• Updated 2022.9.19 15:50
  • All Articles
  • member icon
  • facebook cursor
  • twitter cursor
Yim Sueng Jae, student and military serviceman
폰트키우기 폰트줄이기 프린트하기 메일보내기 신고하기
승인 2010.05.14  13:21:29
페이스북 트위터
▲ Photo by Elizabeth Holbrook

After the grueling years of middle school and high school, many students in Korea take time out in university to catch up on sleep and resume a social life that was lost in the stress of studying for entrance exams. Although Yim Seung Jae insists he was anything but diligent during his first year at Jeju University, it’s hard to picture this studious young man who takes his girlfriend on dates to the library as a lackadaisical student, trying to sneak in an extra snooze or two. Yim credits his time in Korea’s military as the main reason for his transformation. “My life has changed so much since I first came to Jeju,” he says. “I’m now interested in English, I’ve met foreigner friends, and I have a goal.”

How long have you lived in Jeju?
I’ve lived here for three years. I left my home in Incheon to study at Jeju University.

What’s your major?
Tourism management. It’s been my dream since middle school to be a hotel manager.

Why did you choose to study at Jeju University?
At other universities the tourism management program is very expensive, but since Jeju University is a national school, it’s cheaper.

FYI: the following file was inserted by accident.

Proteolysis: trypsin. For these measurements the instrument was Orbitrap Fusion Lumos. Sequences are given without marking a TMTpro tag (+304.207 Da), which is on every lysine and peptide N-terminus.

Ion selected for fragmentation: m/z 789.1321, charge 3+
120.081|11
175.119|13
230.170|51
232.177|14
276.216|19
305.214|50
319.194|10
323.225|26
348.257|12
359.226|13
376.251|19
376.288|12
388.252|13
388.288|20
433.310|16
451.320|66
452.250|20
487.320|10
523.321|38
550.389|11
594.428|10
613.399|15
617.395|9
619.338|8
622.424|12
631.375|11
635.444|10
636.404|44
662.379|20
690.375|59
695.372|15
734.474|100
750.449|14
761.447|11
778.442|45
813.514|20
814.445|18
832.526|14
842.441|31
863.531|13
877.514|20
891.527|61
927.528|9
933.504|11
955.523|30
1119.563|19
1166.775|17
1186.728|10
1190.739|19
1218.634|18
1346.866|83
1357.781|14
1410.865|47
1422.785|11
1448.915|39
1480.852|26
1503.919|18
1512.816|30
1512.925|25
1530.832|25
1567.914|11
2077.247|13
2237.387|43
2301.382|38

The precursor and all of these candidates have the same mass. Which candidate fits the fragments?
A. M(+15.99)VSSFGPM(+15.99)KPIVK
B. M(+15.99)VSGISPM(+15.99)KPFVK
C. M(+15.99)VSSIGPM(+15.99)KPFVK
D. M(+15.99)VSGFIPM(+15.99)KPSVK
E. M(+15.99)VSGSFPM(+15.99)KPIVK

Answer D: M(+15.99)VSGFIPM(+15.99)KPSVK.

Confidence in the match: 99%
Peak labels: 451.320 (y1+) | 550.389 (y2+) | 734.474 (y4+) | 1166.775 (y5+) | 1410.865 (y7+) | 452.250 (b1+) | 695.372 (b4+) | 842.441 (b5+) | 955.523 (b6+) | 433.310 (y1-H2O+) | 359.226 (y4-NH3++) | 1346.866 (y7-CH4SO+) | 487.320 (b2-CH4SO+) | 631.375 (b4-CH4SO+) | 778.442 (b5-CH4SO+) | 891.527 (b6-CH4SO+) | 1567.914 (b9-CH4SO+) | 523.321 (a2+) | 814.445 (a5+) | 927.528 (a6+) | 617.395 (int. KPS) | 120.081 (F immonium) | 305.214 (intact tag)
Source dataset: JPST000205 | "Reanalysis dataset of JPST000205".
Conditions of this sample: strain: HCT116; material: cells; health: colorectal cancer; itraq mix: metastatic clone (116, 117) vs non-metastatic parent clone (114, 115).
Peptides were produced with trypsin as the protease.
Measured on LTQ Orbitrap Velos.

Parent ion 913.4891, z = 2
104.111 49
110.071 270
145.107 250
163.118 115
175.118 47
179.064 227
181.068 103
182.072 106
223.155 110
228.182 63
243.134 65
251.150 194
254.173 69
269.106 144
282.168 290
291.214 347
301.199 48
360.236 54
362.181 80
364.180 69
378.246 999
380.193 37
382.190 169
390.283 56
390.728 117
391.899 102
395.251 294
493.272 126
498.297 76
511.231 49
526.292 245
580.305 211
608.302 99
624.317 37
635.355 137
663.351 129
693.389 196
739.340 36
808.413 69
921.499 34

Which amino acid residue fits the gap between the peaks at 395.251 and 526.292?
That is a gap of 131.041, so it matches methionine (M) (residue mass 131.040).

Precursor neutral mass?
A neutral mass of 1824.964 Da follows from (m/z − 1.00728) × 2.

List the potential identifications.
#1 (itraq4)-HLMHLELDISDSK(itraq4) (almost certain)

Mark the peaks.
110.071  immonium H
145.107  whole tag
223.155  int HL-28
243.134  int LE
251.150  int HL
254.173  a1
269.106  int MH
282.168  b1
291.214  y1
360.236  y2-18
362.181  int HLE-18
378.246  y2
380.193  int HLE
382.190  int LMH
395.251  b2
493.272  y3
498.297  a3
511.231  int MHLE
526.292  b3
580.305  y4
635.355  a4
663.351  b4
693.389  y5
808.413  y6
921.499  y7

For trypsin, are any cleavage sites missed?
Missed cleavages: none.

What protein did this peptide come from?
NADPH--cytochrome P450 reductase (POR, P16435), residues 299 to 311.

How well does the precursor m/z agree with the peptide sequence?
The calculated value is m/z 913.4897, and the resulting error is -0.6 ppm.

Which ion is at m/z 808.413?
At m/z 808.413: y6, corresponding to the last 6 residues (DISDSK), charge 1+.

When did you start your military service?
I started in March 2008 after I finished my freshmen year at Jeju University. Usually, military service lasts a year and eight months, but I’m in the social military program, which takes two years and a month to complete.

Did you get to choose to be in social military?
Before going into the military, every man’s body is scanned. When the results come back, he is ranked from one to eight. Men who are ranked from one to three, must go to normal military. My result was a four, so I was able to choose if I wanted to be in normal military or social military.

What are your duties in social military?
I work at a facility and help feed, bathe and take care of the elderly or people who are disabled or sick.

Is social military different on Jeju than on the mainland?
Yes, if I were on the mainland, I would have an office job somewhere like City Hall. I actually chose to do social military in Jeju because I heard I could volunteer and work with people here.

Are you happy with your decision?
At first I didn’t think I could handle it. It’s hard because I work with people who have diseases like stomach cancer and Alzheimer’s. In the beginning I thought I had made a mistake and that the two years would pass by so slowly. But now, I know I made the right choice and the time has just flown by. I will actually finish my time in the military this Monday.

How does it feel to be finished?
I’m very happy and proud of myself.

Are you excited to start classes again?
I’m ready to study hard and focus on my goals. During my freshmen year I wasn’t a good student. In lectures I would keep my head down and sleep, but after working in the military I’ve become more mature and my mindset has changed.